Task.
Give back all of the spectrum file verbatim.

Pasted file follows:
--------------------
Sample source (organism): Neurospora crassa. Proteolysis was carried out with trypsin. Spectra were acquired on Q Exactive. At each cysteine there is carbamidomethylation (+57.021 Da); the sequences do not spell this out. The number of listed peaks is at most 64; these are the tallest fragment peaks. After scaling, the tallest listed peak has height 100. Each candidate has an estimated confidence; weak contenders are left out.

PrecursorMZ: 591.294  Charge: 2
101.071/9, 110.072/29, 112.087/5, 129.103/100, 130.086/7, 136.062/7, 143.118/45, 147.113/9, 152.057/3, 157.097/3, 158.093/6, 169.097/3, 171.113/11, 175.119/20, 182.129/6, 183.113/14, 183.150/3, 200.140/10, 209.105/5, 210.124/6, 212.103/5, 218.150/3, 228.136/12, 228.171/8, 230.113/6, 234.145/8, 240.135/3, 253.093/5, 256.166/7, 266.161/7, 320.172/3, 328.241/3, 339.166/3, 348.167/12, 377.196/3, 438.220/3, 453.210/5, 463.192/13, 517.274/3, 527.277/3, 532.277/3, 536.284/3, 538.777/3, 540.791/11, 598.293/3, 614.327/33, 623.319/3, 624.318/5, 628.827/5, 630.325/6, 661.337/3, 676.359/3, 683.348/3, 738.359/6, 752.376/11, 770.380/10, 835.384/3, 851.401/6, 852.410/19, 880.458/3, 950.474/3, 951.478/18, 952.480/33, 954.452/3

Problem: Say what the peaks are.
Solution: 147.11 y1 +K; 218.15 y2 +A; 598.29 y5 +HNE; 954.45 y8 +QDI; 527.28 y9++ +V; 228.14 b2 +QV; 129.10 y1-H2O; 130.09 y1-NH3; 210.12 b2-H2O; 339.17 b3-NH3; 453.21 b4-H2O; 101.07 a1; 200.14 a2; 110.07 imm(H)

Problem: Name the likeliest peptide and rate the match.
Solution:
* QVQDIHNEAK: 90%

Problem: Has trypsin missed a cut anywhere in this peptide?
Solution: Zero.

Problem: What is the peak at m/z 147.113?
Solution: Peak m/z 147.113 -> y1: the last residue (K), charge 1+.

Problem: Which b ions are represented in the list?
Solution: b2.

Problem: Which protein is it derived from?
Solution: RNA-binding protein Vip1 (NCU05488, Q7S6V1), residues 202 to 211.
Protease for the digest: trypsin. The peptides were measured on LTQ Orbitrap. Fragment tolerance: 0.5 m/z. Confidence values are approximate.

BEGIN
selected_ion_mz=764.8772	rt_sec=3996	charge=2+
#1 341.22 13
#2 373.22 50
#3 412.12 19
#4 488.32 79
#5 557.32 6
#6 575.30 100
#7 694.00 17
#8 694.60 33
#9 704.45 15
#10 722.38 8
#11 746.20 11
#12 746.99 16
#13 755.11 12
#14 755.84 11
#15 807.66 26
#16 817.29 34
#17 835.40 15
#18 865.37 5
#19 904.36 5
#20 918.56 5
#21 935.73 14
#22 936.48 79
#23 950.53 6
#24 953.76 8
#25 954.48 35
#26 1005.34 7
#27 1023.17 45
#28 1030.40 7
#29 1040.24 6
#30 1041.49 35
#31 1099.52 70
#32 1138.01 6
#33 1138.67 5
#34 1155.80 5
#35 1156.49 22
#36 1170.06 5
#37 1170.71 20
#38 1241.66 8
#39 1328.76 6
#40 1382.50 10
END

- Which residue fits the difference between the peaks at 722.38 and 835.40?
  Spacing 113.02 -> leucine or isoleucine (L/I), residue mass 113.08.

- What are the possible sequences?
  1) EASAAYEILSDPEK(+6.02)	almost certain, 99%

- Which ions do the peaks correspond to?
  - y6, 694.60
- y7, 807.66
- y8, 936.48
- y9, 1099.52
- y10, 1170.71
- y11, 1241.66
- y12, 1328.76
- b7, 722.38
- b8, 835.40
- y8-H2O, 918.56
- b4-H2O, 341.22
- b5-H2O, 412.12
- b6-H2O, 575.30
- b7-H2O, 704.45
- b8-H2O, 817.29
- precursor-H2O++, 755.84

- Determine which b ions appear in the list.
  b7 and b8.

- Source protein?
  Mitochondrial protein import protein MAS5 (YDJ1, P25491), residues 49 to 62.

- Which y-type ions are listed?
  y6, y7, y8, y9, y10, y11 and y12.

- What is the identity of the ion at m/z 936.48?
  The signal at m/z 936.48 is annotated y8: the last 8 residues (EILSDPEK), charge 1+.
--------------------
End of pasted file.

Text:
Sample source (organism): Neurospora crassa. Proteolysis was carried out with trypsin. Spectra were acquired on Q Exactive. At each cysteine there is carbamidomethylation (+57.021 Da); the sequences do not spell this out. The number of listed peaks is at most 64; these are the tallest fragment peaks. After scaling, the tallest listed peak has height 100. Each candidate has an estimated confidence; weak contenders are left out.

PrecursorMZ: 591.294  Charge: 2
101.071/9, 110.072/29, 112.087/5, 129.103/100, 130.086/7, 136.062/7, 143.118/45, 147.113/9, 152.057/3, 157.097/3, 158.093/6, 169.097/3, 171.113/11, 175.119/20, 182.129/6, 183.113/14, 183.150/3, 200.140/10, 209.105/5, 210.124/6, 212.103/5, 218.150/3, 228.136/12, 228.171/8, 230.113/6, 234.145/8, 240.135/3, 253.093/5, 256.166/7, 266.161/7, 320.172/3, 328.241/3, 339.166/3, 348.167/12, 377.196/3, 438.220/3, 453.210/5, 463.192/13, 517.274/3, 527.277/3, 532.277/3, 536.284/3, 538.777/3, 540.791/11, 598.293/3, 614.327/33, 623.319/3, 624.318/5, 628.827/5, 630.325/6, 661.337/3, 676.359/3, 683.348/3, 738.359/6, 752.376/11, 770.380/10, 835.384/3, 851.401/6, 852.410/19, 880.458/3, 950.474/3, 951.478/18, 952.480/33, 954.452/3

Problem: Say what the peaks are.
Solution: 147.11 y1 +K; 218.15 y2 +A; 598.29 y5 +HNE; 954.45 y8 +QDI; 527.28 y9++ +V; 228.14 b2 +QV; 129.10 y1-H2O; 130.09 y1-NH3; 210.12 b2-H2O; 339.17 b3-NH3; 453.21 b4-H2O; 101.07 a1; 200.14 a2; 110.07 imm(H)

Problem: Name the likeliest peptide and rate the match.
Solution:
* QVQDIHNEAK: 90%

Problem: Has trypsin missed a cut anywhere in this peptide?
Solution: Zero.

Problem: What is the peak at m/z 147.113?
Solution: Peak m/z 147.113 -> y1: the last residue (K), charge 1+.

Problem: Which b ions are represented in the list?
Solution: b2.

Problem: Which protein is it derived from?
Solution: RNA-binding protein Vip1 (NCU05488, Q7S6V1), residues 202 to 211.
Protease for the digest: trypsin. The peptides were measured on LTQ Orbitrap. Fragment tolerance: 0.5 m/z. Confidence values are approximate.

BEGIN
selected_ion_mz=764.8772	rt_sec=3996	charge=2+
#1 341.22 13
#2 373.22 50
#3 412.12 19
#4 488.32 79
#5 557.32 6
#6 575.30 100
#7 694.00 17
#8 694.60 33
#9 704.45 15
#10 722.38 8
#11 746.20 11
#12 746.99 16
#13 755.11 12
#14 755.84 11
#15 807.66 26
#16 817.29 34
#17 835.40 15
#18 865.37 5
#19 904.36 5
#20 918.56 5
#21 935.73 14
#22 936.48 79
#23 950.53 6
#24 953.76 8
#25 954.48 35
#26 1005.34 7
#27 1023.17 45
#28 1030.40 7
#29 1040.24 6
#30 1041.49 35
#31 1099.52 70
#32 1138.01 6
#33 1138.67 5
#34 1155.80 5
#35 1156.49 22
#36 1170.06 5
#37 1170.71 20
#38 1241.66 8
#39 1328.76 6
#40 1382.50 10
END

- Which residue fits the difference between the peaks at 722.38 and 835.40?
  Spacing 113.02 -> leucine or isoleucine (L/I), residue mass 113.08.

- What are the possible sequences?
  1) EASAAYEILSDPEK(+6.02)	almost certain, 99%

- Which ions do the peaks correspond to?
  - y6, 694.60
- y7, 807.66
- y8, 936.48
- y9, 1099.52
- y10, 1170.71
- y11, 1241.66
- y12, 1328.76
- b7, 722.38
- b8, 835.40
- y8-H2O, 918.56
- b4-H2O, 341.22
- b5-H2O, 412.12
- b6-H2O, 575.30
- b7-H2O, 704.45
- b8-H2O, 817.29
- precursor-H2O++, 755.84

- Determine which b ions appear in the list.
  b7 and b8.

- Source protein?
  Mitochondrial protein import protein MAS5 (YDJ1, P25491), residues 49 to 62.

- Which y-type ions are listed?
  y6, y7, y8, y9, y10, y11 and y12.

- What is the identity of the ion at m/z 936.48?
  The signal at m/z 936.48 is annotated y8: the last 8 residues (EILSDPEK), charge 1+.